The River Tame is the main river of the West Midlands and the most important tributary of the Trent.
From its’ source at Oldbury, near Dudley, the river flows east through the city before swinging north at Hams Hall towards Tamworth, which takes its’ name from the river. After almost 100km, the river joins the Trent at Arlewas in Shropshire.
The catchment of the Tame covers an area of nearly 1500 km² and contains a population of about 1.7 million people. Approximately 42% of the Tame basin is urbanised, making it the most heavily-urbanised river basin in the United Kingdom. Along much of its urban length the river has been heavily engineered or canalised, but as it leaves the city it begins to recover some of its’ natural meandering.
For much of its’ history, the Tame was a rural river. Up until the 19th century it was a productive fishery and popular with anglers; Isaac Walton, the author of ‘The Compleat Angler’ (1653), fished the river in the 1600’s, and trout from the Tame were served at Queen Victoria’s coronation dinner in 1838.
This changed as Birmingham rapidly expanded across the Tame’s catchment area.
The traditional industries of Birmingham and the Black Country, based on coal, iron and steel, were heavily polluting, and by the 1950s the Tame was one of the dirtiest rivers in Britain.
Changes in legislation and the decline of heavy industry have helped to drastically improve water quality. Improvements have been further aided by the development of three huge settlement lakes at Lea Marston, which together cover 150 hectares. These lakes, contructed from former gravel workings, were opened in 1980 and helped to remove heavy metals and other pollutants from the water, further improving water quality.
At Minworth, the river flows past Europe’s largest sewage treatment works, treating domestic and industrial waste water from across Birmingham.
Records show that a simple form of sewage treatment was carried out on the Minworth site as early as 1870. This consisted of running sewage over fields and farming the land. As Birmingham expanded rapidly during the industrial revolution, sewers were laid to local sewage works across the area. Over time these local sites have been closed and the sewers connected, via the Black Country Trunk Sewer System, to deliver sewage to Minworth.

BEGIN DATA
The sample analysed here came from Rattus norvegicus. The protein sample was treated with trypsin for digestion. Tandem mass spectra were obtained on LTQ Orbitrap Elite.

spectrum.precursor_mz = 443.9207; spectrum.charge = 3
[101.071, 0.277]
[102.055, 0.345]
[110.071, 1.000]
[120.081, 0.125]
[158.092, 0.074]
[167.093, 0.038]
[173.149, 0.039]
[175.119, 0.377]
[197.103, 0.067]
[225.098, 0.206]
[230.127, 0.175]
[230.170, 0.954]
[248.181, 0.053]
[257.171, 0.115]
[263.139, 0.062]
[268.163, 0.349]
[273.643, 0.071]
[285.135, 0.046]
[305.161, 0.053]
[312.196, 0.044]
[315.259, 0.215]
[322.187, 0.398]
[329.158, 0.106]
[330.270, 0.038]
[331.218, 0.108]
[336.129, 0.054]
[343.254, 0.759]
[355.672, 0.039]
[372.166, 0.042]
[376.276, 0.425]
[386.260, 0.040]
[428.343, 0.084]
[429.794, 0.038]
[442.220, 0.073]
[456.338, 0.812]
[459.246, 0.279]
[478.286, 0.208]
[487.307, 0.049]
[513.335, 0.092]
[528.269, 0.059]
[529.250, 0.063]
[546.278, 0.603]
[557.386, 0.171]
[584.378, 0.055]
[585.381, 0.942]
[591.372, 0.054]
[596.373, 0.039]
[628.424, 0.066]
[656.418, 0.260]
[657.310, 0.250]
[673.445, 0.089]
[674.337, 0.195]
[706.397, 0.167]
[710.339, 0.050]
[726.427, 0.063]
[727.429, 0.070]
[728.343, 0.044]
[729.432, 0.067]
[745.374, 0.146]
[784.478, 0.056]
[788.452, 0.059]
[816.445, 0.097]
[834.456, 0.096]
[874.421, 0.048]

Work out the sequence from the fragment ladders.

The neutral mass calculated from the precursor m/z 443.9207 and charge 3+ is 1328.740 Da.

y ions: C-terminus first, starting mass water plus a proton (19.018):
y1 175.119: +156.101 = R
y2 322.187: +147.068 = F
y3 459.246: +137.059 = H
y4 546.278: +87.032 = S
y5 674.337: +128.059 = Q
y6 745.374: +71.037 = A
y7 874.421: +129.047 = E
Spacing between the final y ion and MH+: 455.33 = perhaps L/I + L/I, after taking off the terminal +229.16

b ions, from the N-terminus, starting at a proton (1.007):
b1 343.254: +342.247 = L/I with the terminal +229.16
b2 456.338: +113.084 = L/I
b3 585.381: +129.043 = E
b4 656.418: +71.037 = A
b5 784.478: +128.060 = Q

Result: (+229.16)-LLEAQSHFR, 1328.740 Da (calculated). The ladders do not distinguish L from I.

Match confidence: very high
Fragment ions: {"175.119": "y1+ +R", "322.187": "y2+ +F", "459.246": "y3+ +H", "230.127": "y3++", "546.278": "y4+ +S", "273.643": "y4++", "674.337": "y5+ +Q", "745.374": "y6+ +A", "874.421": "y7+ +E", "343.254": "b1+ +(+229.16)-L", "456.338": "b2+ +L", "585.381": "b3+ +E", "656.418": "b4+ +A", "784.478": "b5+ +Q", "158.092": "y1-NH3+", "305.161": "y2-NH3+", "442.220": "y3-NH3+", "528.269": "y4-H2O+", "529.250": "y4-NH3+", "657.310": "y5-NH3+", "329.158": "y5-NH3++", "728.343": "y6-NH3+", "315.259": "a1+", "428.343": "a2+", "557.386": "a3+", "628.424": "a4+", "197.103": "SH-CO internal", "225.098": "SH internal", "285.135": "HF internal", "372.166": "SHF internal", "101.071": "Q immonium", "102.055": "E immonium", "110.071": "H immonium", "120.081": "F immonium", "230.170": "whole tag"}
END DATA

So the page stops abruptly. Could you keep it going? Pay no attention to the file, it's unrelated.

To cope with ever increasing flows and load, the site has gradually been adapted to provide more intensive sewage treatment. The site also provides large expanses of wet grassland and semi-improved grassland habitat, providing vital undisturbed areas for wildlife.
Birmingham’s drinking water is supplied under gravity from the reservoirs in the Elan Valley in Mid Wales. This feat of engineering took place at the turn of the 20th Century and altered the hydrological cycles of the Humber and Severn river basins. Rainwater falling on the Elan Valley landscape no longer made its natural way south into the River Severn and out to the Bristol Channel, but instead, found itself diverted eastwards to Birmingham – eventually making its way (as urban runoff and sewage discharge from Minworth Sewage Treatment Works) into the River Tame, and eventually out into the North Sea via the Humber Estuary.
This additional discharge into the River Tame has changed the hydrology of the river. Small tidal-like processes can be observed on the river within the scheme area as rain falls on the conurbation of Birmingham, and as the population wakes up each morning and begins consuming water.
After Minworth Sewage Treatment Works, the River Tame flows through Water Orton and is joined by the River Blythe SSSI, having itself just been joined by the River Cole.
The River Cole runs from Birmingham through Coleshill, and the River Blythe runs through the more rural landscape of Arden from the other side of Packington Park. There is a strong influence of riverine vegetation with lines of willow pollards and poplars defining the course of the rivers. The floodplain opens out where the three rivers meet near Hams Hall, with a large number of pools, mostly the result of former sand and gravel extraction.
There are historic mill and water works buildings and modern small scale works and mineral extraction set against the open and heavily- urbanised backdrop of pylons and the E.ON- owned Hams Hall Distribution Park.
The River Tame flows north through Kingsbury and on to Tamworth, where it is joined by the River Anker from the east. After its confluence with the Anker, the River Tame continues its journey north-west out of the scheme area and further north towards the River Trent.